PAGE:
ST. LOUIS — It's a tax some say voters didn't approve. But the people of St. Louis will have to pay it anyway.

So, what changed? And where will the money go? You only need to look as far as the closest St. Louis neighborhood with a vacant home.

During 34 years living the 5100 block of Enright Avenue in the Academy neighborhood, Emma Visor's done a lot to keep her home looking good.

“These roses have been here a while and I try to keep them pretty,” she said, watering the flowering bushes in her front yard.

Visor's proud of the place where she and her late husband raised their family and the neighborhood around it.

“We've got nice neighbors around this neighborhood.”

The problem is, over the years many neighbors have left. Now, Visor can stand on her front porch and see vacant homes in all directions.

“The neighborhood is kind of run down right now. And I wish we could do something to bring it back up,” she said.

The city’s Land Reutilization Authority owns around 3,000 vacant buildings. Five of them are on Visor's block alone.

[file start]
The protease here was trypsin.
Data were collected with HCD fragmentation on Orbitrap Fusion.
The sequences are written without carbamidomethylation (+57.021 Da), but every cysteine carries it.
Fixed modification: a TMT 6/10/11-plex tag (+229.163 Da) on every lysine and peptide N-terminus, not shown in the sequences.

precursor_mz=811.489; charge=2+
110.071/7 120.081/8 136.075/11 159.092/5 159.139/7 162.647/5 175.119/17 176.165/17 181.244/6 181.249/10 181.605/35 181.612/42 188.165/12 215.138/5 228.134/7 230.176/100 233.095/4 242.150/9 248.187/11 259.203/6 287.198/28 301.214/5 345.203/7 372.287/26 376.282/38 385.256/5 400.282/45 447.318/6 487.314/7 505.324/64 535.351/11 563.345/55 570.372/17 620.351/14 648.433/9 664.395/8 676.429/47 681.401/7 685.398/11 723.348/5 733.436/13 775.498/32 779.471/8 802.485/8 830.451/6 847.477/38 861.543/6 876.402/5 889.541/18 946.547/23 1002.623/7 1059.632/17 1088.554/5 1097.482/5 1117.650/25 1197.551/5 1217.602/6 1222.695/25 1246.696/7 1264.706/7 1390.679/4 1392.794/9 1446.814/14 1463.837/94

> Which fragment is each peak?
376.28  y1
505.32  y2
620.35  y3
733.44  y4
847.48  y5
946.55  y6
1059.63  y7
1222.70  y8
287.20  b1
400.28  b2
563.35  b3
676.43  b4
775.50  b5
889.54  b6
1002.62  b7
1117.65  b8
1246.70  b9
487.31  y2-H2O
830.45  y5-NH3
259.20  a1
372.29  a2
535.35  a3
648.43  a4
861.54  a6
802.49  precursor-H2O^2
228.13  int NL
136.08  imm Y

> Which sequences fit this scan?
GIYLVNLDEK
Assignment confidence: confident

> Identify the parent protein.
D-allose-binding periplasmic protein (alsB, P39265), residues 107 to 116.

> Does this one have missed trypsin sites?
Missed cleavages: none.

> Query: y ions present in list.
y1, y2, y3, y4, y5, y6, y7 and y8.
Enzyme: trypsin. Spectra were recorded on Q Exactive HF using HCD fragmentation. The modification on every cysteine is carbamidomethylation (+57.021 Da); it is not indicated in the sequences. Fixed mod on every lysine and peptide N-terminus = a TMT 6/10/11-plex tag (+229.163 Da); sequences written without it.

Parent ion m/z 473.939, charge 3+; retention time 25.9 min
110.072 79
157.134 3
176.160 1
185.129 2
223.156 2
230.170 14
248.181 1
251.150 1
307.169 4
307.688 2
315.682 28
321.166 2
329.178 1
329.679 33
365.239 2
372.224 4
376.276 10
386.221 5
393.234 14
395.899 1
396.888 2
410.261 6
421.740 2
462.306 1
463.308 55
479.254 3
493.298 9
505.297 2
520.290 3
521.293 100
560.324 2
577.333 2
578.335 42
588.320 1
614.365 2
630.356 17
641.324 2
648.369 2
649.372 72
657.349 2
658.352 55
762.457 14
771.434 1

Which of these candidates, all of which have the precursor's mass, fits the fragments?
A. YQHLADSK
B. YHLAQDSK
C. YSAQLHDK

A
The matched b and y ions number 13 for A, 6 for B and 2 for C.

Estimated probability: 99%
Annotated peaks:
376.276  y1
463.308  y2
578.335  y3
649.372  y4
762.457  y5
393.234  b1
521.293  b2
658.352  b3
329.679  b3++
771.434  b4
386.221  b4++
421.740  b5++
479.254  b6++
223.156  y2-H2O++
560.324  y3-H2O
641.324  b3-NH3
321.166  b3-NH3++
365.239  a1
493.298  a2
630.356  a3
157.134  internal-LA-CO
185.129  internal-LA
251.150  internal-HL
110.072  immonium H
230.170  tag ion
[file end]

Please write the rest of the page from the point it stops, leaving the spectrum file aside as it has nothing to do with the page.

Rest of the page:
In April 2017, 58 percent of city voters supported Proposition NS, a tax that would pay for repairs like patching rooves, and tuckpointing bricks to make salvageable buildings owned by the city water tight. The idea was to keep them from getting worse so that buyers might be interested in rehabbing them.

“I would like to have them remodeled and somebody move in,” said Visor.

But the city's charter said the tax needs a 66 percent voter approval to pass. So, the city challenged the rule in court and this week, Judge Michael Stelzer decided the state's threshold of 4/7 majority applies and the city can start collecting the tax.

“I’m very happy. And I hope it happens tomorrow,” said Visor.

City residents will pay around $11 per $100,000 of assessed value of their home. The extra money will help the city get up to $40 million in bonds. But the amount can’t exceed $6 million per year.

Visor generally hates the idea of having to pay more taxes. But she says this is one she can get behind.

City officials don’t know yet how the money will be spent or how many buildings will be patched up per year. But they say shoring up vacant buildings over the next few years will help bring neighborhoods back to life and increase safety across the city.